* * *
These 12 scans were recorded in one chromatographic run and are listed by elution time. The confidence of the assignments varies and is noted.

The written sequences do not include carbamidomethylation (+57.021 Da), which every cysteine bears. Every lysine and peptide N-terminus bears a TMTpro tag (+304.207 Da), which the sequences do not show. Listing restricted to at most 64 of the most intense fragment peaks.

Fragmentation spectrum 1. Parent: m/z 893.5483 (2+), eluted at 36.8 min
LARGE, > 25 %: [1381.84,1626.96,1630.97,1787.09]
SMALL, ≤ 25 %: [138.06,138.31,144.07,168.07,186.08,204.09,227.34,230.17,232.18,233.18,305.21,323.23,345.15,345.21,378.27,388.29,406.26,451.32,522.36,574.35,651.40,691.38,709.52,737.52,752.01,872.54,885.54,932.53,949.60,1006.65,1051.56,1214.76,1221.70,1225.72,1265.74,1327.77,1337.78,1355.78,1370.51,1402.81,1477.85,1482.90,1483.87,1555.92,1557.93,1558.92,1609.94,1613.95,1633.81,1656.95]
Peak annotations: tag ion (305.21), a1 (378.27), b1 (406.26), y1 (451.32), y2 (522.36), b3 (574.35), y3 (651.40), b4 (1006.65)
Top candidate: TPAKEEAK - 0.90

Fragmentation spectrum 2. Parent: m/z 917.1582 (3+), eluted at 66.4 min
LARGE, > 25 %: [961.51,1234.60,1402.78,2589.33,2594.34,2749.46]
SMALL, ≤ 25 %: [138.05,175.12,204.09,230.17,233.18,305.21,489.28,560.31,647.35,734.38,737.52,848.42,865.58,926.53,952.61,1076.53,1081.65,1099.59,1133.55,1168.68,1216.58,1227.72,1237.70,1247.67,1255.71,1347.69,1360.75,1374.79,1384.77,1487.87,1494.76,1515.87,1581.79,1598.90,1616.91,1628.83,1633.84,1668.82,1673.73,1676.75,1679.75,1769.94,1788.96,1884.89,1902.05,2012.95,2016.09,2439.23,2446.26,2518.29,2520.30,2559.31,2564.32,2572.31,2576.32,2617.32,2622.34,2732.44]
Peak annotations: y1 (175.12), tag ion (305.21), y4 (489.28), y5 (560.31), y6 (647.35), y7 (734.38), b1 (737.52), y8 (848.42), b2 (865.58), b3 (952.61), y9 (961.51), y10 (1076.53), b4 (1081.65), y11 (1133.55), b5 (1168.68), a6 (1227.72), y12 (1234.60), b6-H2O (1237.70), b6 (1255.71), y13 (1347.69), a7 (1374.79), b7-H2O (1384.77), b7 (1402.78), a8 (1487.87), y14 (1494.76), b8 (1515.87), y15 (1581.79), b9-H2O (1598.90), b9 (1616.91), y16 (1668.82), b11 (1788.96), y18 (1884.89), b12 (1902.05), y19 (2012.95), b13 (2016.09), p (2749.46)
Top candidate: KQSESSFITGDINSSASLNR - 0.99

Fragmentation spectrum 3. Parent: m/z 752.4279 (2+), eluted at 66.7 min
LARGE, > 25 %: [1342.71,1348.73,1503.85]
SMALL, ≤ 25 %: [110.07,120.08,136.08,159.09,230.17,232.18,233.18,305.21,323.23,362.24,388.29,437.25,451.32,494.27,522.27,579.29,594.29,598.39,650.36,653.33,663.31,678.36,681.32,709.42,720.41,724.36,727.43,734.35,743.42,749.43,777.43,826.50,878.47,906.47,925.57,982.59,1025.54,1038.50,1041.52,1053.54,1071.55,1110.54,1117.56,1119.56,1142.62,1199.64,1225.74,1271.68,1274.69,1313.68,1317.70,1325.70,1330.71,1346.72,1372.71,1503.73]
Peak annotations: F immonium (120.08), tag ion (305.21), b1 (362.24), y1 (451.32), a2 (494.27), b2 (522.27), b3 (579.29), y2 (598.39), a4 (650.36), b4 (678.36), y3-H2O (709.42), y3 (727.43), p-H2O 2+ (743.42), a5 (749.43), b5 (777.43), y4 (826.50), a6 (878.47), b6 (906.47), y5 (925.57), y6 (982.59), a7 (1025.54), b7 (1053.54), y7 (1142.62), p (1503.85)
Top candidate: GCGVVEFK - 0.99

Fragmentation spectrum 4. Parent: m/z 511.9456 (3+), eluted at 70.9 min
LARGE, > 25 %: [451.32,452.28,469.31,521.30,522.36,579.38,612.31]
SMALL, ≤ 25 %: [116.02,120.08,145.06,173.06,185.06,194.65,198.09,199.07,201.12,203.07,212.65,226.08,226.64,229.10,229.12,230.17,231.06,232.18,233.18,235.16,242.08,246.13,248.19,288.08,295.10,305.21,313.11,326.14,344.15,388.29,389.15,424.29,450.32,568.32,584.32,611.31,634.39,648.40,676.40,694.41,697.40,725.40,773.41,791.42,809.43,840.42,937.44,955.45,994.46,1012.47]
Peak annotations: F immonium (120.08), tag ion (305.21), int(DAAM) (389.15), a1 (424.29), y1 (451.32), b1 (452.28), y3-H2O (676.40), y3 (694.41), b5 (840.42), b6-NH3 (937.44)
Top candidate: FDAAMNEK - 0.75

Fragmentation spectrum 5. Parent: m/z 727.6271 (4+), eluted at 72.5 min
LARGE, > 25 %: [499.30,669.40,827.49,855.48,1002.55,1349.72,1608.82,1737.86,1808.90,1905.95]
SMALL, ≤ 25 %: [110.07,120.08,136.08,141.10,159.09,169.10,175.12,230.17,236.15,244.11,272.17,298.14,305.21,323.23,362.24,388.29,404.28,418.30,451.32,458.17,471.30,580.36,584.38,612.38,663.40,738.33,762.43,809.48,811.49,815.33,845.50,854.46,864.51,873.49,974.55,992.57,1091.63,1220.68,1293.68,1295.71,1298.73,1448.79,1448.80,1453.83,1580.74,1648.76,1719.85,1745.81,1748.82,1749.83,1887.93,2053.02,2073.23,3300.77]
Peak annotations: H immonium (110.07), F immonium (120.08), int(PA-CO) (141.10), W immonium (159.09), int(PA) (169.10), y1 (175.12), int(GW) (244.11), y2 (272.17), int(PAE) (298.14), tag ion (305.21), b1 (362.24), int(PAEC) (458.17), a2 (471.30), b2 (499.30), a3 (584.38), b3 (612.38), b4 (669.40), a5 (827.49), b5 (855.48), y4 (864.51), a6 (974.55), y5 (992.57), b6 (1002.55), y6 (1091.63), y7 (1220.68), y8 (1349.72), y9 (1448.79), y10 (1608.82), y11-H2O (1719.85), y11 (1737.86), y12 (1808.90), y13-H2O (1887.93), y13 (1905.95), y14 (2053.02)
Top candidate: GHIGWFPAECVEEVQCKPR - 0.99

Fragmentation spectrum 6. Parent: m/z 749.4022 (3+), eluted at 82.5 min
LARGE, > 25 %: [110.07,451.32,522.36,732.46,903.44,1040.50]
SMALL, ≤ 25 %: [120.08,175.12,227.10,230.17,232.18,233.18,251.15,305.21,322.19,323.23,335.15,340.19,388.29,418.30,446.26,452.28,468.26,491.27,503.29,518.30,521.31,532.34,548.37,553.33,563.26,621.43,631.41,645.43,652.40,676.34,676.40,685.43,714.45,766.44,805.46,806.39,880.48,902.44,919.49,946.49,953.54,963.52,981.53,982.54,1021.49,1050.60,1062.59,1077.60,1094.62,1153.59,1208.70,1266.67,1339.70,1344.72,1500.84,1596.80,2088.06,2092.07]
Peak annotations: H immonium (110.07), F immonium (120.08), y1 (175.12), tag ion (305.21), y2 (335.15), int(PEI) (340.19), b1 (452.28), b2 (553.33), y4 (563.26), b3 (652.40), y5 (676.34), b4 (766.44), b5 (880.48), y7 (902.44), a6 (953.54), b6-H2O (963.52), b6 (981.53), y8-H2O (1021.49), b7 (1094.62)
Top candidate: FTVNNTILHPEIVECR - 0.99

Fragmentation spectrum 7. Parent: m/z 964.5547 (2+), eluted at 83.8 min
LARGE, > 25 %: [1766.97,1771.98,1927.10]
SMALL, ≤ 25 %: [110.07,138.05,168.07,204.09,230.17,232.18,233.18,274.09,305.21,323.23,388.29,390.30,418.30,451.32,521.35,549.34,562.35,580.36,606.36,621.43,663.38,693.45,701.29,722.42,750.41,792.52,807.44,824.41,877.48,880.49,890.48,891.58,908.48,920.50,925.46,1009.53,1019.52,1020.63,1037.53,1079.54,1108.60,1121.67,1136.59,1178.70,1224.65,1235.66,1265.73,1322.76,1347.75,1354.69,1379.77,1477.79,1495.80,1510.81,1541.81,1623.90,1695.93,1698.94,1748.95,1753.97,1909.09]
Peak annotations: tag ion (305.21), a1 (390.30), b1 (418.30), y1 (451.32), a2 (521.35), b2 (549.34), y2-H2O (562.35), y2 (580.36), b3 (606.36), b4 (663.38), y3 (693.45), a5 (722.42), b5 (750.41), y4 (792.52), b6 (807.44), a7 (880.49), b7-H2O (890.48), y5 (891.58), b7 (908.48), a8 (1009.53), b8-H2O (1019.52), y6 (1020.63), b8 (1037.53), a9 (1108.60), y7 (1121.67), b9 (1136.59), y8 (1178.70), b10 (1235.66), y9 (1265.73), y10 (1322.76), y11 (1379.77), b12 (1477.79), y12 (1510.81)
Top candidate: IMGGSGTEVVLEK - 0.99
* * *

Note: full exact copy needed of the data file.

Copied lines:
These 12 scans were recorded in one chromatographic run and are listed by elution time. The confidence of the assignments varies and is noted.

The written sequences do not include carbamidomethylation (+57.021 Da), which every cysteine bears. Every lysine and peptide N-terminus bears a TMTpro tag (+304.207 Da), which the sequences do not show. Listing restricted to at most 64 of the most intense fragment peaks.

Fragmentation spectrum 1. Parent: m/z 893.5483 (2+), eluted at 36.8 min
LARGE, > 25 %: [1381.84,1626.96,1630.97,1787.09]
SMALL, ≤ 25 %: [138.06,138.31,144.07,168.07,186.08,204.09,227.34,230.17,232.18,233.18,305.21,323.23,345.15,345.21,378.27,388.29,406.26,451.32,522.36,574.35,651.40,691.38,709.52,737.52,752.01,872.54,885.54,932.53,949.60,1006.65,1051.56,1214.76,1221.70,1225.72,1265.74,1327.77,1337.78,1355.78,1370.51,1402.81,1477.85,1482.90,1483.87,1555.92,1557.93,1558.92,1609.94,1613.95,1633.81,1656.95]
Peak annotations: tag ion (305.21), a1 (378.27), b1 (406.26), y1 (451.32), y2 (522.36), b3 (574.35), y3 (651.40), b4 (1006.65)
Top candidate: TPAKEEAK - 0.90

Fragmentation spectrum 2. Parent: m/z 917.1582 (3+), eluted at 66.4 min
LARGE, > 25 %: [961.51,1234.60,1402.78,2589.33,2594.34,2749.46]
SMALL, ≤ 25 %: [138.05,175.12,204.09,230.17,233.18,305.21,489.28,560.31,647.35,734.38,737.52,848.42,865.58,926.53,952.61,1076.53,1081.65,1099.59,1133.55,1168.68,1216.58,1227.72,1237.70,1247.67,1255.71,1347.69,1360.75,1374.79,1384.77,1487.87,1494.76,1515.87,1581.79,1598.90,1616.91,1628.83,1633.84,1668.82,1673.73,1676.75,1679.75,1769.94,1788.96,1884.89,1902.05,2012.95,2016.09,2439.23,2446.26,2518.29,2520.30,2559.31,2564.32,2572.31,2576.32,2617.32,2622.34,2732.44]
Peak annotations: y1 (175.12), tag ion (305.21), y4 (489.28), y5 (560.31), y6 (647.35), y7 (734.38), b1 (737.52), y8 (848.42), b2 (865.58), b3 (952.61), y9 (961.51), y10 (1076.53), b4 (1081.65), y11 (1133.55), b5 (1168.68), a6 (1227.72), y12 (1234.60), b6-H2O (1237.70), b6 (1255.71), y13 (1347.69), a7 (1374.79), b7-H2O (1384.77), b7 (1402.78), a8 (1487.87), y14 (1494.76), b8 (1515.87), y15 (1581.79), b9-H2O (1598.90), b9 (1616.91), y16 (1668.82), b11 (1788.96), y18 (1884.89), b12 (1902.05), y19 (2012.95), b13 (2016.09), p (2749.46)
Top candidate: KQSESSFITGDINSSASLNR - 0.99

Fragmentation spectrum 3. Parent: m/z 752.4279 (2+), eluted at 66.7 min
LARGE, > 25 %: [1342.71,1348.73,1503.85]
SMALL, ≤ 25 %: [110.07,120.08,136.08,159.09,230.17,232.18,233.18,305.21,323.23,362.24,388.29,437.25,451.32,494.27,522.27,579.29,594.29,598.39,650.36,653.33,663.31,678.36,681.32,709.42,720.41,724.36,727.43,734.35,743.42,749.43,777.43,826.50,878.47,906.47,925.57,982.59,1025.54,1038.50,1041.52,1053.54,1071.55,1110.54,1117.56,1119.56,1142.62,1199.64,1225.74,1271.68,1274.69,1313.68,1317.70,1325.70,1330.71,1346.72,1372.71,1503.73]
Peak annotations: F immonium (120.08), tag ion (305.21), b1 (362.24), y1 (451.32), a2 (494.27), b2 (522.27), b3 (579.29), y2 (598.39), a4 (650.36), b4 (678.36), y3-H2O (709.42), y3 (727.43), p-H2O 2+ (743.42), a5 (749.43), b5 (777.43), y4 (826.50), a6 (878.47), b6 (906.47), y5 (925.57), y6 (982.59), a7 (1025.54), b7 (1053.54), y7 (1142.62), p (1503.85)
Top candidate: GCGVVEFK - 0.99

Fragmentation spectrum 4. Parent: m/z 511.9456 (3+), eluted at 70.9 min
LARGE, > 25 %: [451.32,452.28,469.31,521.30,522.36,579.38,612.31]
SMALL, ≤ 25 %: [116.02,120.08,145.06,173.06,185.06,194.65,198.09,199.07,201.12,203.07,212.65,226.08,226.64,229.10,229.12,230.17,231.06,232.18,233.18,235.16,242.08,246.13,248.19,288.08,295.10,305.21,313.11,326.14,344.15,388.29,389.15,424.29,450.32,568.32,584.32,611.31,634.39,648.40,676.40,694.41,697.40,725.40,773.41,791.42,809.43,840.42,937.44,955.45,994.46,1012.47]
Peak annotations: F immonium (120.08), tag ion (305.21), int(DAAM) (389.15), a1 (424.29), y1 (451.32), b1 (452.28), y3-H2O (676.40), y3 (694.41), b5 (840.42), b6-NH3 (937.44)
Top candidate: FDAAMNEK - 0.75

Fragmentation spectrum 5. Parent: m/z 727.6271 (4+), eluted at 72.5 min
LARGE, > 25 %: [499.30,669.40,827.49,855.48,1002.55,1349.72,1608.82,1737.86,1808.90,1905.95]
SMALL, ≤ 25 %: [110.07,120.08,136.08,141.10,159.09,169.10,175.12,230.17,236.15,244.11,272.17,298.14,305.21,323.23,362.24,388.29,404.28,418.30,451.32,458.17,471.30,580.36,584.38,612.38,663.40,738.33,762.43,809.48,811.49,815.33,845.50,854.46,864.51,873.49,974.55,992.57,1091.63,1220.68,1293.68,1295.71,1298.73,1448.79,1448.80,1453.83,1580.74,1648.76,1719.85,1745.81,1748.82,1749.83,1887.93,2053.02,2073.23,3300.77]
Peak annotations: H immonium (110.07), F immonium (120.08), int(PA-CO) (141.10), W immonium (159.09), int(PA) (169.10), y1 (175.12), int(GW) (244.11), y2 (272.17), int(PAE) (298.14), tag ion (305.21), b1 (362.24), int(PAEC) (458.17), a2 (471.30), b2 (499.30), a3 (584.38), b3 (612.38), b4 (669.40), a5 (827.49), b5 (855.48), y4 (864.51), a6 (974.55), y5 (992.57), b6 (1002.55), y6 (1091.63), y7 (1220.68), y8 (1349.72), y9 (1448.79), y10 (1608.82), y11-H2O (1719.85), y11 (1737.86), y12 (1808.90), y13-H2O (1887.93), y13 (1905.95), y14 (2053.02)
Top candidate: GHIGWFPAECVEEVQCKPR - 0.99

Fragmentation spectrum 6. Parent: m/z 749.4022 (3+), eluted at 82.5 min
LARGE, > 25 %: [110.07,451.32,522.36,732.46,903.44,1040.50]
SMALL, ≤ 25 %: [120.08,175.12,227.10,230.17,232.18,233.18,251.15,305.21,322.19,323.23,335.15,340.19,388.29,418.30,446.26,452.28,468.26,491.27,503.29,518.30,521.31,532.34,548.37,553.33,563.26,621.43,631.41,645.43,652.40,676.34,676.40,685.43,714.45,766.44,805.46,806.39,880.48,902.44,919.49,946.49,953.54,963.52,981.53,982.54,1021.49,1050.60,1062.59,1077.60,1094.62,1153.59,1208.70,1266.67,1339.70,1344.72,1500.84,1596.80,2088.06,2092.07]
Peak annotations: H immonium (110.07), F immonium (120.08), y1 (175.12), tag ion (305.21), y2 (335.15), int(PEI) (340.19), b1 (452.28), b2 (553.33), y4 (563.26), b3 (652.40), y5 (676.34), b4 (766.44), b5 (880.48), y7 (902.44), a6 (953.54), b6-H2O (963.52), b6 (981.53), y8-H2O (1021.49), b7 (1094.62)
Top candidate: FTVNNTILHPEIVECR - 0.99

Fragmentation spectrum 7. Parent: m/z 964.5547 (2+), eluted at 83.8 min
LARGE, > 25 %: [1766.97,1771.98,1927.10]
SMALL, ≤ 25 %: [110.07,138.05,168.07,204.09,230.17,232.18,233.18,274.09,305.21,323.23,388.29,390.30,418.30,451.32,521.35,549.34,562.35,580.36,606.36,621.43,663.38,693.45,701.29,722.42,750.41,792.52,807.44,824.41,877.48,880.49,890.48,891.58,908.48,920.50,925.46,1009.53,1019.52,1020.63,1037.53,1079.54,1108.60,1121.67,1136.59,1178.70,1224.65,1235.66,1265.73,1322.76,1347.75,1354.69,1379.77,1477.79,1495.80,1510.81,1541.81,1623.90,1695.93,1698.94,1748.95,1753.97,1909.09]
Peak annotations: tag ion (305.21), a1 (390.30), b1 (418.30), y1 (451.32), a2 (521.35), b2 (549.34), y2-H2O (562.35), y2 (580.36), b3 (606.36), b4 (663.38), y3 (693.45), a5 (722.42), b5 (750.41), y4 (792.52), b6 (807.44), a7 (880.49), b7-H2O (890.48), y5 (891.58), b7 (908.48), a8 (1009.53), b8-H2O (1019.52), y6 (1020.63), b8 (1037.53), a9 (1108.60), y7 (1121.67), b9 (1136.59), y8 (1178.70), b10 (1235.66), y9 (1265.73), y10 (1322.76), y11 (1379.77), b12 (1477.79), y12 (1510.81)
Top candidate: IMGGSGTEVVLEK - 0.99